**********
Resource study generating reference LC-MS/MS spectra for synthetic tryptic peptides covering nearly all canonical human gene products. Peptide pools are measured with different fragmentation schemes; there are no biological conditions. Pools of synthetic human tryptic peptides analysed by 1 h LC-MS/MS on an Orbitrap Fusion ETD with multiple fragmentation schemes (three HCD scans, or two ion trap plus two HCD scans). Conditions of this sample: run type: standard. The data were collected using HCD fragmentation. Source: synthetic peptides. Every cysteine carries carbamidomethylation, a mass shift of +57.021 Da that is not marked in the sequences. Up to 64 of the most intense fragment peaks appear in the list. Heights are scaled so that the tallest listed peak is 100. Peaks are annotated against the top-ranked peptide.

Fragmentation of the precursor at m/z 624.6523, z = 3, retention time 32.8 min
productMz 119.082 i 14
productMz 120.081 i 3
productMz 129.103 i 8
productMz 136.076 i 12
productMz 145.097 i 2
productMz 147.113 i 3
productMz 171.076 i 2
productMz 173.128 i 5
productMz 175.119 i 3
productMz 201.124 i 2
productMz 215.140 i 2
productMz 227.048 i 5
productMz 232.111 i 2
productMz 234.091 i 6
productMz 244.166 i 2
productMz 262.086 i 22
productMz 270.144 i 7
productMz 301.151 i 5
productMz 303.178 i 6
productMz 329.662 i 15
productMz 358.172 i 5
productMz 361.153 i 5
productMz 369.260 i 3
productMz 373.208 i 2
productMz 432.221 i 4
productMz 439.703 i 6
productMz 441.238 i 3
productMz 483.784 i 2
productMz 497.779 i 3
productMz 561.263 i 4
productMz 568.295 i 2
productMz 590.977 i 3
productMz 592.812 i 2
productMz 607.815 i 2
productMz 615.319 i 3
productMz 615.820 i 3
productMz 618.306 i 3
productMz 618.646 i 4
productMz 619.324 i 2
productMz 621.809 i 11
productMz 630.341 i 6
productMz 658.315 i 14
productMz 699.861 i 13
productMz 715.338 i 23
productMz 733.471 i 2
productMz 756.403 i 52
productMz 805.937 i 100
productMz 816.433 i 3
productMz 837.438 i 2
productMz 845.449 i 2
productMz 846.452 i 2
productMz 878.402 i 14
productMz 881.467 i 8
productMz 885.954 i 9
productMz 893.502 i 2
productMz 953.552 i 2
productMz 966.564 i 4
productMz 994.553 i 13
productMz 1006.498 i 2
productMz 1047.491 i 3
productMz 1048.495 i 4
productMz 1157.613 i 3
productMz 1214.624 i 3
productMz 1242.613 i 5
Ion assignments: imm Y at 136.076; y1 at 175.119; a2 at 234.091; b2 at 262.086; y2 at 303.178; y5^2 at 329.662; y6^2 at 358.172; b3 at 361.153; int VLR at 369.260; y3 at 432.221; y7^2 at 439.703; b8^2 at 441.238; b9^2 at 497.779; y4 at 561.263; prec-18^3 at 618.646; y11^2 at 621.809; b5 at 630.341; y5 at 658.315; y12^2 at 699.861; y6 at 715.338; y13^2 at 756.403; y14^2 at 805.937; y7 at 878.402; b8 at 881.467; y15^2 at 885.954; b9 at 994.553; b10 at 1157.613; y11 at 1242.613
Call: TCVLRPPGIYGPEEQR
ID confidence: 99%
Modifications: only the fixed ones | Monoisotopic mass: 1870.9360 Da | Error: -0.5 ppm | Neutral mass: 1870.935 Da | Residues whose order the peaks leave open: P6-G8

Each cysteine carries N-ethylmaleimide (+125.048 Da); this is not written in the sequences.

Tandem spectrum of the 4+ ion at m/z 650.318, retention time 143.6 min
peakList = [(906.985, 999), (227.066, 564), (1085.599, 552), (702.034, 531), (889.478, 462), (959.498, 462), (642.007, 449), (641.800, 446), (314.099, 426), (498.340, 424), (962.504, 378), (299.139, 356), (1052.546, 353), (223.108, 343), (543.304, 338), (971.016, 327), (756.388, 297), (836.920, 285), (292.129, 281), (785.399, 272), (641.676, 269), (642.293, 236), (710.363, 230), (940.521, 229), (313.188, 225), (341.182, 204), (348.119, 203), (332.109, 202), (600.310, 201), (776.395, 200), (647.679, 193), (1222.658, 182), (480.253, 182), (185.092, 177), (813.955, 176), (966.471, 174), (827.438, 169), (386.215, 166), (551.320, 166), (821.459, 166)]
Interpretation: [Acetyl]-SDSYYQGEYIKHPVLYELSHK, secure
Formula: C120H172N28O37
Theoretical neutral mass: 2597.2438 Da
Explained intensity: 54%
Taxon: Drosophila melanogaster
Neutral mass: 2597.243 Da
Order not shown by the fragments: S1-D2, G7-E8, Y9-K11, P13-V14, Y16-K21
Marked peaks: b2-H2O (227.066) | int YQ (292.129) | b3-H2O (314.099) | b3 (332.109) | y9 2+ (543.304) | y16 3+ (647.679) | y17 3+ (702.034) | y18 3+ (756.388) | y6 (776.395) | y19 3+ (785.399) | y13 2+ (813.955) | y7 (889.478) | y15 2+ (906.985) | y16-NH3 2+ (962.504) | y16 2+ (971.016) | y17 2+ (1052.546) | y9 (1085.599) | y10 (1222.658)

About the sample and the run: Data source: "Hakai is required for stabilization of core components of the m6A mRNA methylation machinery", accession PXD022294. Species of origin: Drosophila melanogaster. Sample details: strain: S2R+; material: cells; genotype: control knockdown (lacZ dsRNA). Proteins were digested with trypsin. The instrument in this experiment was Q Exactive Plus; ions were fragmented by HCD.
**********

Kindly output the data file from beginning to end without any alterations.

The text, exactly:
Resource study generating reference LC-MS/MS spectra for synthetic tryptic peptides covering nearly all canonical human gene products. Peptide pools are measured with different fragmentation schemes; there are no biological conditions. Pools of synthetic human tryptic peptides analysed by 1 h LC-MS/MS on an Orbitrap Fusion ETD with multiple fragmentation schemes (three HCD scans, or two ion trap plus two HCD scans). Conditions of this sample: run type: standard. The data were collected using HCD fragmentation. Source: synthetic peptides. Every cysteine carries carbamidomethylation, a mass shift of +57.021 Da that is not marked in the sequences. Up to 64 of the most intense fragment peaks appear in the list. Heights are scaled so that the tallest listed peak is 100. Peaks are annotated against the top-ranked peptide.

Fragmentation of the precursor at m/z 624.6523, z = 3, retention time 32.8 min
productMz 119.082 i 14
productMz 120.081 i 3
productMz 129.103 i 8
productMz 136.076 i 12
productMz 145.097 i 2
productMz 147.113 i 3
productMz 171.076 i 2
productMz 173.128 i 5
productMz 175.119 i 3
productMz 201.124 i 2
productMz 215.140 i 2
productMz 227.048 i 5
productMz 232.111 i 2
productMz 234.091 i 6
productMz 244.166 i 2
productMz 262.086 i 22
productMz 270.144 i 7
productMz 301.151 i 5
productMz 303.178 i 6
productMz 329.662 i 15
productMz 358.172 i 5
productMz 361.153 i 5
productMz 369.260 i 3
productMz 373.208 i 2
productMz 432.221 i 4
productMz 439.703 i 6
productMz 441.238 i 3
productMz 483.784 i 2
productMz 497.779 i 3
productMz 561.263 i 4
productMz 568.295 i 2
productMz 590.977 i 3
productMz 592.812 i 2
productMz 607.815 i 2
productMz 615.319 i 3
productMz 615.820 i 3
productMz 618.306 i 3
productMz 618.646 i 4
productMz 619.324 i 2
productMz 621.809 i 11
productMz 630.341 i 6
productMz 658.315 i 14
productMz 699.861 i 13
productMz 715.338 i 23
productMz 733.471 i 2
productMz 756.403 i 52
productMz 805.937 i 100
productMz 816.433 i 3
productMz 837.438 i 2
productMz 845.449 i 2
productMz 846.452 i 2
productMz 878.402 i 14
productMz 881.467 i 8
productMz 885.954 i 9
productMz 893.502 i 2
productMz 953.552 i 2
productMz 966.564 i 4
productMz 994.553 i 13
productMz 1006.498 i 2
productMz 1047.491 i 3
productMz 1048.495 i 4
productMz 1157.613 i 3
productMz 1214.624 i 3
productMz 1242.613 i 5
Ion assignments: imm Y at 136.076; y1 at 175.119; a2 at 234.091; b2 at 262.086; y2 at 303.178; y5^2 at 329.662; y6^2 at 358.172; b3 at 361.153; int VLR at 369.260; y3 at 432.221; y7^2 at 439.703; b8^2 at 441.238; b9^2 at 497.779; y4 at 561.263; prec-18^3 at 618.646; y11^2 at 621.809; b5 at 630.341; y5 at 658.315; y12^2 at 699.861; y6 at 715.338; y13^2 at 756.403; y14^2 at 805.937; y7 at 878.402; b8 at 881.467; y15^2 at 885.954; b9 at 994.553; b10 at 1157.613; y11 at 1242.613
Call: TCVLRPPGIYGPEEQR
ID confidence: 99%
Modifications: only the fixed ones | Monoisotopic mass: 1870.9360 Da | Error: -0.5 ppm | Neutral mass: 1870.935 Da | Residues whose order the peaks leave open: P6-G8

Each cysteine carries N-ethylmaleimide (+125.048 Da); this is not written in the sequences.

Tandem spectrum of the 4+ ion at m/z 650.318, retention time 143.6 min
peakList = [(906.985, 999), (227.066, 564), (1085.599, 552), (702.034, 531), (889.478, 462), (959.498, 462), (642.007, 449), (641.800, 446), (314.099, 426), (498.340, 424), (962.504, 378), (299.139, 356), (1052.546, 353), (223.108, 343), (543.304, 338), (971.016, 327), (756.388, 297), (836.920, 285), (292.129, 281), (785.399, 272), (641.676, 269), (642.293, 236), (710.363, 230), (940.521, 229), (313.188, 225), (341.182, 204), (348.119, 203), (332.109, 202), (600.310, 201), (776.395, 200), (647.679, 193), (1222.658, 182), (480.253, 182), (185.092, 177), (813.955, 176), (966.471, 174), (827.438, 169), (386.215, 166), (551.320, 166), (821.459, 166)]
Interpretation: [Acetyl]-SDSYYQGEYIKHPVLYELSHK, secure
Formula: C120H172N28O37
Theoretical neutral mass: 2597.2438 Da
Explained intensity: 54%
Taxon: Drosophila melanogaster
Neutral mass: 2597.243 Da
Order not shown by the fragments: S1-D2, G7-E8, Y9-K11, P13-V14, Y16-K21
Marked peaks: b2-H2O (227.066) | int YQ (292.129) | b3-H2O (314.099) | b3 (332.109) | y9 2+ (543.304) | y16 3+ (647.679) | y17 3+ (702.034) | y18 3+ (756.388) | y6 (776.395) | y19 3+ (785.399) | y13 2+ (813.955) | y7 (889.478) | y15 2+ (906.985) | y16-NH3 2+ (962.504) | y16 2+ (971.016) | y17 2+ (1052.546) | y9 (1085.599) | y10 (1222.658)

About the sample and the run: Data source: "Hakai is required for stabilization of core components of the m6A mRNA methylation machinery", accession PXD022294. Species of origin: Drosophila melanogaster. Sample details: strain: S2R+; material: cells; genotype: control knockdown (lacZ dsRNA). Proteins were digested with trypsin. The instrument in this experiment was Q Exactive Plus; ions were fragmented by HCD.